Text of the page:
Capt. Warren Girle is fishing the nearshore artificial reefs just west of Anna Maria Island, catching a variety of both migratory and reef species.

To start, Girle is free-lining live shiners behind the boat to catch Spanish mackerel, kingfish and bonito. Good numbers of kingfish are being caught, the biggest at 25 pounds. The same applies for the macks and bonito. Girle suggests chumming with live baits to get the fish feeding around the boat.

By dropping baits to the bottom, Girle is catching gag grouper up to 26 inches. Along with gags, Key West grunts and mangrove snapper are being reeled up. Again, Girle is using live shiners for bait.

Moving inshore, Girle is targeting redfish on the flats of Sarasota Bay. Using Berkley Gulp shrimp on a jig head, Girle is leading his clients to redfish exceeding 27 inches in length. “Most have been slot-sized,” says Girle, “but there are some big ones mixed in there, too.”

Also on the flats, Girle is catching limits of spotted seatrout. Using either live shiners or artificials, such as Berkley Gulp shrimp, Girle is putting trout averaging 19 inches in the cooler.

Lastly, Girle is bottom fishing with live shiners to target flounder around small rock structures in the bay. The biggest came in at 16 inches.

Jeff Medley at the south bait shop on the Sunshine Skyway Bridge Fishing Piers is seeing good numbers of cero mackerel being caught. “At first I thought I was seeing people catch kingfish,” says Medley, “but after a closer look, I realized they were cero mackerel.”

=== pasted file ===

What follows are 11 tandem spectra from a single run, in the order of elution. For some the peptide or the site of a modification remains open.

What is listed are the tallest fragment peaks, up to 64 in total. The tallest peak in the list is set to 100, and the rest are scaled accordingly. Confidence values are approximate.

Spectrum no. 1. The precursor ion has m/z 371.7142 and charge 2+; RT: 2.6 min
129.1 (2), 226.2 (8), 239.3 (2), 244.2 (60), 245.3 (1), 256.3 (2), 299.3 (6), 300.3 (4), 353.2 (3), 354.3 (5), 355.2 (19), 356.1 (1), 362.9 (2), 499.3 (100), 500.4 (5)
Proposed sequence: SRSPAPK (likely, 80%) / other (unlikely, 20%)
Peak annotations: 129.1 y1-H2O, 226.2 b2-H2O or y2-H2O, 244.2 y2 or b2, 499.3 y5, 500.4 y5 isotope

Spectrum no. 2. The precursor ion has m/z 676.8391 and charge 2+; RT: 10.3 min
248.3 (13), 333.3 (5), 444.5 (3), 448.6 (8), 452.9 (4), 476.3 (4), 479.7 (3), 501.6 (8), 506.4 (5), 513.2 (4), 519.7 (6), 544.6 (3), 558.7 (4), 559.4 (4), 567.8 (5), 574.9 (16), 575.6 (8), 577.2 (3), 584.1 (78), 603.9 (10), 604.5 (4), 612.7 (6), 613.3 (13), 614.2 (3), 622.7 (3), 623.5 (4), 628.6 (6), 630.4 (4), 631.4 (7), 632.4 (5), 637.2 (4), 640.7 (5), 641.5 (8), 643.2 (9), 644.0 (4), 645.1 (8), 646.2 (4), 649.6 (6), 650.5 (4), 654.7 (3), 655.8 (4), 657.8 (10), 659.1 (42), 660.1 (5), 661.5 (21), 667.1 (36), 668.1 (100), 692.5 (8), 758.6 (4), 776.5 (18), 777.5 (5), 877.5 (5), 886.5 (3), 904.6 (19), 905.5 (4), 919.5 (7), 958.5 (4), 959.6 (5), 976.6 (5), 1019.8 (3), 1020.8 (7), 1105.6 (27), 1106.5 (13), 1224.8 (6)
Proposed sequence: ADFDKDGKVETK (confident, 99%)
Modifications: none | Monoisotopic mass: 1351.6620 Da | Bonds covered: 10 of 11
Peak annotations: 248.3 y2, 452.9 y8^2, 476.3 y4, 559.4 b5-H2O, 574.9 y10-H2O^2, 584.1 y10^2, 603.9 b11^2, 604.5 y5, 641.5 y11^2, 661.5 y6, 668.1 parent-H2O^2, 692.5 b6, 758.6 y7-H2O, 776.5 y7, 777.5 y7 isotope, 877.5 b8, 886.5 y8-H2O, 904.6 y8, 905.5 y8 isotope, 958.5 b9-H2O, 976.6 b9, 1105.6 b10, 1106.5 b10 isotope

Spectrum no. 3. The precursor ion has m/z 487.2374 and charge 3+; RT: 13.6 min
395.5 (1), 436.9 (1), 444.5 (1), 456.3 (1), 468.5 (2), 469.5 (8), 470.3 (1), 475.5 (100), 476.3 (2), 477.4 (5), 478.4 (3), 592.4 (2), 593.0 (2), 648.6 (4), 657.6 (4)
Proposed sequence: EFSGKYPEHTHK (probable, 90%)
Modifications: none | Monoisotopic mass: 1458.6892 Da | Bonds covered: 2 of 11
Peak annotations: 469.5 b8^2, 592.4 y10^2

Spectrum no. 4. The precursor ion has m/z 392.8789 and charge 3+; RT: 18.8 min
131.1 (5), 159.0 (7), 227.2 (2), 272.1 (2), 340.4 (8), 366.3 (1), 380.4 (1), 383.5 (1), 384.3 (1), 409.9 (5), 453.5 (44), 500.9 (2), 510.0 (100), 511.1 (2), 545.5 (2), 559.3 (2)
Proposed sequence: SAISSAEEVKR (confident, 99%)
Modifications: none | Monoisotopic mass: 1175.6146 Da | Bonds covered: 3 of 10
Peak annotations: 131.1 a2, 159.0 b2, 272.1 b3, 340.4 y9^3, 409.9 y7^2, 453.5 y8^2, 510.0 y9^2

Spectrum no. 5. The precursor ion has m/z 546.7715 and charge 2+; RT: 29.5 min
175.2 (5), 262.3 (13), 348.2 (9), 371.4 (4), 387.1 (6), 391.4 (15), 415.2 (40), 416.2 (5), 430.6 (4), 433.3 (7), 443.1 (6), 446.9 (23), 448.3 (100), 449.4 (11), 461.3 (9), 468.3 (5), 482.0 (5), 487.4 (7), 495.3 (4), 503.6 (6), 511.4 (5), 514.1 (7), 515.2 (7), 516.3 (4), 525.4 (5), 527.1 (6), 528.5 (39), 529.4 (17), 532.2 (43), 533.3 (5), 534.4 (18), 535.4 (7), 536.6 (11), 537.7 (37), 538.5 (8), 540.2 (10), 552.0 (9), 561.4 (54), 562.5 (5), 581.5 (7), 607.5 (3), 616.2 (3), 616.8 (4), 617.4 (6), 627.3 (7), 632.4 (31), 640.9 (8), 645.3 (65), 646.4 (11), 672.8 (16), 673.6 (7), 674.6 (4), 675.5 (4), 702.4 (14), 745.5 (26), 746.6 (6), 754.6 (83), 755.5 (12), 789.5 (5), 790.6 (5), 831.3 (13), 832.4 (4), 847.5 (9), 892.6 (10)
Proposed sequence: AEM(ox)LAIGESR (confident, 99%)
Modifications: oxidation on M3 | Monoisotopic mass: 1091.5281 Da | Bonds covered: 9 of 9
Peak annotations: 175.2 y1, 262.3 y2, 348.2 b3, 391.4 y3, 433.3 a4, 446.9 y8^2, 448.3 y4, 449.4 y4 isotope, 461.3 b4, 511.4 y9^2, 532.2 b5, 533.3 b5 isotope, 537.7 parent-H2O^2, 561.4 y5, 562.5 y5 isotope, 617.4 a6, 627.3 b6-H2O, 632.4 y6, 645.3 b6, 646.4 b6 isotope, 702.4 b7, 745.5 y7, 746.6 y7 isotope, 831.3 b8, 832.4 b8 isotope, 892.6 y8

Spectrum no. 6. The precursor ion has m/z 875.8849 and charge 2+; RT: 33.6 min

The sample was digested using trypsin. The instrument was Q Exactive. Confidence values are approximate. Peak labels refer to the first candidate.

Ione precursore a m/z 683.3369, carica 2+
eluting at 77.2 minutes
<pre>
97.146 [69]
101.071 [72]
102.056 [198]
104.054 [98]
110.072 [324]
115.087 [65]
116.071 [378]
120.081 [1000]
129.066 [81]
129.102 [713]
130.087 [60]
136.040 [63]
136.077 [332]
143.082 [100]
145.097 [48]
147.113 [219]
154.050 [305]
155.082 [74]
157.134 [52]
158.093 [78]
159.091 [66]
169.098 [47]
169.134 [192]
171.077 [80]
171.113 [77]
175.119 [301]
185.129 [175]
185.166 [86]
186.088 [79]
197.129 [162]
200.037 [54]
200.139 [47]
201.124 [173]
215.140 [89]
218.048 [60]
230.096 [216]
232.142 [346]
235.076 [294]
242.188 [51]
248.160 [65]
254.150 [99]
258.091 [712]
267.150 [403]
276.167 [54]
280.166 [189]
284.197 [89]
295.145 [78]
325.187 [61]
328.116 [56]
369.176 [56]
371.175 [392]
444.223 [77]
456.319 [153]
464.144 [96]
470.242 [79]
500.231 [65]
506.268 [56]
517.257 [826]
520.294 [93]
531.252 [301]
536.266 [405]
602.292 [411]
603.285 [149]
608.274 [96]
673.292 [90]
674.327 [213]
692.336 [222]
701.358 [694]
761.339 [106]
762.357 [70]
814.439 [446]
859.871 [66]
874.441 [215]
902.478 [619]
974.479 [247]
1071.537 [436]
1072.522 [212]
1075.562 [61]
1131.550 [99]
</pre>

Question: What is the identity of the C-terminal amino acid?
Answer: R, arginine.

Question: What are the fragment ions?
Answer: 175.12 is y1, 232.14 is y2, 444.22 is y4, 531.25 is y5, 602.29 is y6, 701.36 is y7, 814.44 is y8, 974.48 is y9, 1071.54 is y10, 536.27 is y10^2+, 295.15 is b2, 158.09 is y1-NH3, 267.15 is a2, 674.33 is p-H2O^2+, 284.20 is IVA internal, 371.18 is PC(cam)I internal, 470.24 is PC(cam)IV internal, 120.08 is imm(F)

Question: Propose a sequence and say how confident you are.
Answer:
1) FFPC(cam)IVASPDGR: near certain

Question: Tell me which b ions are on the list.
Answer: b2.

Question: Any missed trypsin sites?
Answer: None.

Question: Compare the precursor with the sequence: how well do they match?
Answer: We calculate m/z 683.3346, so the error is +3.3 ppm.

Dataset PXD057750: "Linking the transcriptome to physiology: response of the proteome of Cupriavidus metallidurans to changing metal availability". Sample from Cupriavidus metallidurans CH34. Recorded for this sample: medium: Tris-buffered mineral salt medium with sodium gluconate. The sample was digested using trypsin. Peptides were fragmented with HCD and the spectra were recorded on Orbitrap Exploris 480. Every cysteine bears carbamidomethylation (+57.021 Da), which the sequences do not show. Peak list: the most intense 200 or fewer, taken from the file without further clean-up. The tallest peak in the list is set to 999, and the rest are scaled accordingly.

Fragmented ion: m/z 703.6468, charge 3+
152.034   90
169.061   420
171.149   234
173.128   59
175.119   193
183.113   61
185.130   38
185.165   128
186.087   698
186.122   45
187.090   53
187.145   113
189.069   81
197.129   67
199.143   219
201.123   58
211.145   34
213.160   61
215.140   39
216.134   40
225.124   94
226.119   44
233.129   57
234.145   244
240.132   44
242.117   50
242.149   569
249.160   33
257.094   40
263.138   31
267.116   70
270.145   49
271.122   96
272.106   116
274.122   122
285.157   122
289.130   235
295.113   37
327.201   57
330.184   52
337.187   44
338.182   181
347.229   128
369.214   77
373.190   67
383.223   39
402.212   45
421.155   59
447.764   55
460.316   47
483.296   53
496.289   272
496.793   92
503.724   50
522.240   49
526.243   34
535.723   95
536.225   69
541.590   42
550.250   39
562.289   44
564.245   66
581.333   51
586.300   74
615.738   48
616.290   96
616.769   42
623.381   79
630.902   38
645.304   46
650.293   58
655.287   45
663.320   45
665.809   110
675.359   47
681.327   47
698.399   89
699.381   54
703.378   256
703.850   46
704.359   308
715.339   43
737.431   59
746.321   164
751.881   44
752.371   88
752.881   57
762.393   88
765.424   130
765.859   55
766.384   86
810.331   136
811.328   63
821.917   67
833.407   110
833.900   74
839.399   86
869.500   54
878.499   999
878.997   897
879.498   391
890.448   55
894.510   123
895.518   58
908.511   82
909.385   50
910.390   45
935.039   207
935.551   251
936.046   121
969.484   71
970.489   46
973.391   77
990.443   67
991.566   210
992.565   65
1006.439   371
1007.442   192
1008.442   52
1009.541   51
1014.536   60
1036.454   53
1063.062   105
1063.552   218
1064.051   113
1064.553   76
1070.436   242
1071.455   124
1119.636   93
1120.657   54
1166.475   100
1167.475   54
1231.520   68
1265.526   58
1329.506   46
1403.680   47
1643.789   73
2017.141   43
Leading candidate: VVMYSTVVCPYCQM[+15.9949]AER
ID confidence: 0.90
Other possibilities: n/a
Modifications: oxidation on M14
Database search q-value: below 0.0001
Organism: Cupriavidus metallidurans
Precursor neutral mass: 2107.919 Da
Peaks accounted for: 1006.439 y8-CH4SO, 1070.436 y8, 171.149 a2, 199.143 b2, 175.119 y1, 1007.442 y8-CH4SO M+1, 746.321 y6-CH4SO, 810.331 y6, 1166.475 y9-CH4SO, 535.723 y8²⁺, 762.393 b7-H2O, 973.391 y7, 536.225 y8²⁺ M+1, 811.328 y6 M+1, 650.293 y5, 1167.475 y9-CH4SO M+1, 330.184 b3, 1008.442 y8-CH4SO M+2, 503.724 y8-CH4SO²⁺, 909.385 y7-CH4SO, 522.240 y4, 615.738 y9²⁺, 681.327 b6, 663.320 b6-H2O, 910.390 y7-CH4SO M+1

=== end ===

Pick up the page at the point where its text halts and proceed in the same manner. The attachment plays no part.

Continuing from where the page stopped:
Cero mackerel are a cousin of the Spanish mackerel, but a cero has golden spots that resemble broken lines. Also, cero grow larger than Spanish macks. Pier fishers using live greenbacks or Gotcha plugs are catching cero macks averaging 30 inches.

Remember. too, when fishing for macks, sharks come into play. Generally when schools of migratory fish, such as mackerel are present, it’s a safe bet that sharks are in close proximity. Pier fishers soaking chunk baits, such as fresh-cut mackerel, mullet and other oily fish, are catching bull, blacktip and lemon sharks daily. Average size of these sharks is 5-6 feet, although there are bigger ones in the bay.

If you’re in search of fish for the dinner table, try targeting gag grouper and mangrove snapper. Medley reports limit catches of both species throughout the week. Pier fishers using live greenbacks or pinfish are catching gag grouper up to 35 inches. And, for the snapper, live greenbacks are resulting in fish in the 16-inch range. For either species, drifting bait under the pier or casting out to the artificial reefs within range, are producing the bite.